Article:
When the company entered its fiscal 2012 year expecting to hit the $60 million mark, it realized it was time to retire the spreadsheets and QuickBooks system in favor of companywide ERP. Still, Plum didn't staff up internally, according to Mike Meyer, the company's COO/CFO, who oversees responsibility for IT.
We will continue to leverage cloud capabilities to grow and be competitive in the market. Mike Meyer, Plum Organics
Instead, Meyer and a business team spent eight to 10 months planning and mapping out business processes and then working hand-in-hand with an external implementation partner (Meyer declines to name it) that got an SAP cloud-based ERP system up and running in a scant two months. Today, Meyer and other senior operations and finance leaders continue to set direction for IT, though the company is about to hire a full-time IT manager to help with implementation, Meyer says.
In addition to serving as the point person working with the third-party outsourcing partner, the new hire will play another critical role given the latest chapter in Plum Organics' growth -- the now 90-person company was bought in June by Campbell Soup Co. "The IT manager will be the person on the ground working with our teams to figure out how to best leverage the technology and existing infrastructure Campbell has," Meyer describes. For example, Campbell has a data center packed with file and email servers that Plum Organics can use as well as a fully staffed help desk.
"This gives us the opportunity to have someone with technical skills on site who can help us leverage [Campbell's] larger and established infrastructure," Meyer explains. "At the same time, we can remain nimble and continue to leverage cloud capabilities to grow and be competitive in the market."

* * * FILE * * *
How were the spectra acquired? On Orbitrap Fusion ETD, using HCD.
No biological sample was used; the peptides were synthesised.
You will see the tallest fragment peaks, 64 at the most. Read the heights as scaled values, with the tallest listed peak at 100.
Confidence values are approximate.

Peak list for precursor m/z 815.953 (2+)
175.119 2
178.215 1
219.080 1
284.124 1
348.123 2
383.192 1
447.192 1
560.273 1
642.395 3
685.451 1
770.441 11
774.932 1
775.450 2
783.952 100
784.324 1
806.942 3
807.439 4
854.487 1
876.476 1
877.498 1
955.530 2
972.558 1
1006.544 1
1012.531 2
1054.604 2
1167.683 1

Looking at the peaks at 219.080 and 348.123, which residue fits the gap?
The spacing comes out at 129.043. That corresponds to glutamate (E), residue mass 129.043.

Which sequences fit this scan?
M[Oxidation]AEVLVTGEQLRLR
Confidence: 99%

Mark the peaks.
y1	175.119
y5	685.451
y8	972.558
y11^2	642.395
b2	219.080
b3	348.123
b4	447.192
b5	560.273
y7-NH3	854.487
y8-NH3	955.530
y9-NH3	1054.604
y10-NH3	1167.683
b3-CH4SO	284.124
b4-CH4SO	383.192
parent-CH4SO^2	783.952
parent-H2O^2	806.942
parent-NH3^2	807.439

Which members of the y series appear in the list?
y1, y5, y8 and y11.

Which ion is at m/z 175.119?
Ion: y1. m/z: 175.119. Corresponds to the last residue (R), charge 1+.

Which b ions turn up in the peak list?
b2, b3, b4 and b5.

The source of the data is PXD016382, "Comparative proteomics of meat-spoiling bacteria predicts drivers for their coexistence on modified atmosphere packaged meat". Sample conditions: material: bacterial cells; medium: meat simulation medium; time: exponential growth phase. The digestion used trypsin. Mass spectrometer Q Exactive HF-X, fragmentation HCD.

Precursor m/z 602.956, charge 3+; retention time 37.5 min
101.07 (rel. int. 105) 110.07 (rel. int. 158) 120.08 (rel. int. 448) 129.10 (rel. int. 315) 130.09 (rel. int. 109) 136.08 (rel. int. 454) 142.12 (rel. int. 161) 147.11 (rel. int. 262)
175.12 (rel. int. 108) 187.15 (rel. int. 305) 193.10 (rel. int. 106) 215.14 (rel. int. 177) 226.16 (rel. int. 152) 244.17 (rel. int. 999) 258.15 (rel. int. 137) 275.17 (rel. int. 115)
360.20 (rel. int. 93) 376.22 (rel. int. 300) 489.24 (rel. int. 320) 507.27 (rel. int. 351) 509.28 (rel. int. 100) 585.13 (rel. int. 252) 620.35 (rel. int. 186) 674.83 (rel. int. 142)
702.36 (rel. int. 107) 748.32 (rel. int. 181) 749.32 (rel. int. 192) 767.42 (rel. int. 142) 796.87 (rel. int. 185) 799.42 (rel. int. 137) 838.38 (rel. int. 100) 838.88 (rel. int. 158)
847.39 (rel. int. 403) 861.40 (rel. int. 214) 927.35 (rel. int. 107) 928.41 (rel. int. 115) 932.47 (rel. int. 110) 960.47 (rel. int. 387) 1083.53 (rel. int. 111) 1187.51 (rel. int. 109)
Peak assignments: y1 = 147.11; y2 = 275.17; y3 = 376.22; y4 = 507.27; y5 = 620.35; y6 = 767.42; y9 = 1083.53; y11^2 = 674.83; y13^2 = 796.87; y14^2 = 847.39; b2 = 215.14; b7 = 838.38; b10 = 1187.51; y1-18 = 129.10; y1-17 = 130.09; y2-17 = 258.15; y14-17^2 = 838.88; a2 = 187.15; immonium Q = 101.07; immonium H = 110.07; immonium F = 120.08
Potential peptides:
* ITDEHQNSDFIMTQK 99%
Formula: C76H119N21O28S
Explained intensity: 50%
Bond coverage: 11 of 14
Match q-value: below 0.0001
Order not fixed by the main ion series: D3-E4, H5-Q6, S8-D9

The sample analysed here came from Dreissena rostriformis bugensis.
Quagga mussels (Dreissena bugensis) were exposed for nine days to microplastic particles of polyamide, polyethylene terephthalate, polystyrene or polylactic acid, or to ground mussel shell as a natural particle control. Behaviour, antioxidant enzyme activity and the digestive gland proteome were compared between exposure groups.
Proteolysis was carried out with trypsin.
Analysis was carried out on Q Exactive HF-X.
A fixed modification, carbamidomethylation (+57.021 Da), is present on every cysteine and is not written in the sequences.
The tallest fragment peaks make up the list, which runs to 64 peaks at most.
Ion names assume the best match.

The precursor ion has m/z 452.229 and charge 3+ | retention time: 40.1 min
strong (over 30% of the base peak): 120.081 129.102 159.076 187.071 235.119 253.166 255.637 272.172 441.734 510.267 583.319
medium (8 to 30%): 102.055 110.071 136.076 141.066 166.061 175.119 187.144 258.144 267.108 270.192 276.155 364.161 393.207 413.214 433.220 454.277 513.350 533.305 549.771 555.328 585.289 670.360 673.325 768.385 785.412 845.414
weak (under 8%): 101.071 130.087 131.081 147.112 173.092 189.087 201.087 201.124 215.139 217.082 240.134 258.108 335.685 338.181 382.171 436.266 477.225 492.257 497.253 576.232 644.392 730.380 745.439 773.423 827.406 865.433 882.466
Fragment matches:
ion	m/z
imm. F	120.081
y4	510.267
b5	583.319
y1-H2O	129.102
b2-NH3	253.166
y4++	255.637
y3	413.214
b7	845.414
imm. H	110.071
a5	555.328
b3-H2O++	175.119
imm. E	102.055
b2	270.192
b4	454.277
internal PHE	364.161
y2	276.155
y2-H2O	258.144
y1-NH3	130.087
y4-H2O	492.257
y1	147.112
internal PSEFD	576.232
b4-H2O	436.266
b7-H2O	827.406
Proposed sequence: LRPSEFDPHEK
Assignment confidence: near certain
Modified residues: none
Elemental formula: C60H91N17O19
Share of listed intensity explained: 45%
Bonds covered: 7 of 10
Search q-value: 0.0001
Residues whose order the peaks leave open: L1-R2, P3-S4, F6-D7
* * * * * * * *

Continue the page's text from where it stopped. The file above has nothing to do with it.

Idea No. 4: Fail fast, stay agile
At jewelry maker Alex and Ani, the internal IT group, at just under 40 people, is more akin to a traditional organization, but there are still real differences in its approach to technology. The 300-plus-employee company, founded in 2005, hired its first-ever CTO about a year ago to oversee both internal IT, including a recent on-premises ERP implementation, as well as customer-facing initiatives, such as a new mobile point-of-sale system.
"It's fun to have the blended role, and it creates a much better and more cohesive technology stack for the company," says CTO Joseph Lezon. For instance, Alex and Ani has a sizable digital team focused on e-commerce and social media, which benefits from some of the initiatives undertaken internally, Lezon says. "When you have the CTO and CIO role blended, it gives you a cross-functional view of external and internal initiatives," he explains.
When you have the CTO and CIO role blended, it gives you a cross-functional view of external and internal initiatives. Joseph Lezon, Alex and Ani
Another stark difference between traditional IT shops and Alex and Ani's is that the team frequently test-drives technology and doesn't hesitate to pull the plug if something doesn't meet expectations. The company has that kind of flexibility, Lezon says, because with few enterprise systems in place, there are no integration points to create challenges.
"We have the ability to be nimble and do trial-and-error pilots," he explains. "If something works, great, if not, we move on to something else." It took multiple iterations, for example, to get the mobile point-of-sale system working to satisfaction, Lezon says. And an initiative to put video displays in stores, to help promote the brand, products and events, changed midstream to a different product when the initial implementation didn't work as expected, he says.
Without the legacy baggage and red tape that are the hallmarks of old-school enterprise IT, companies in startup mode have a lot more flexibility, allowing them to push the envelope and be far more innovative with IT.
"Corporate America is risk averse and is not encouraged to fail," Lezon says. "We, on the other hand, are moving at battle speed and are going to make mistakes. We just have to learn from them, pick up the casualties and move forward. We have a lot more leeway in what we can try in terms of innovation."
Frequent contributor Beth Stackpole last wrote for Computerworld about companies courting customers with mobile apps.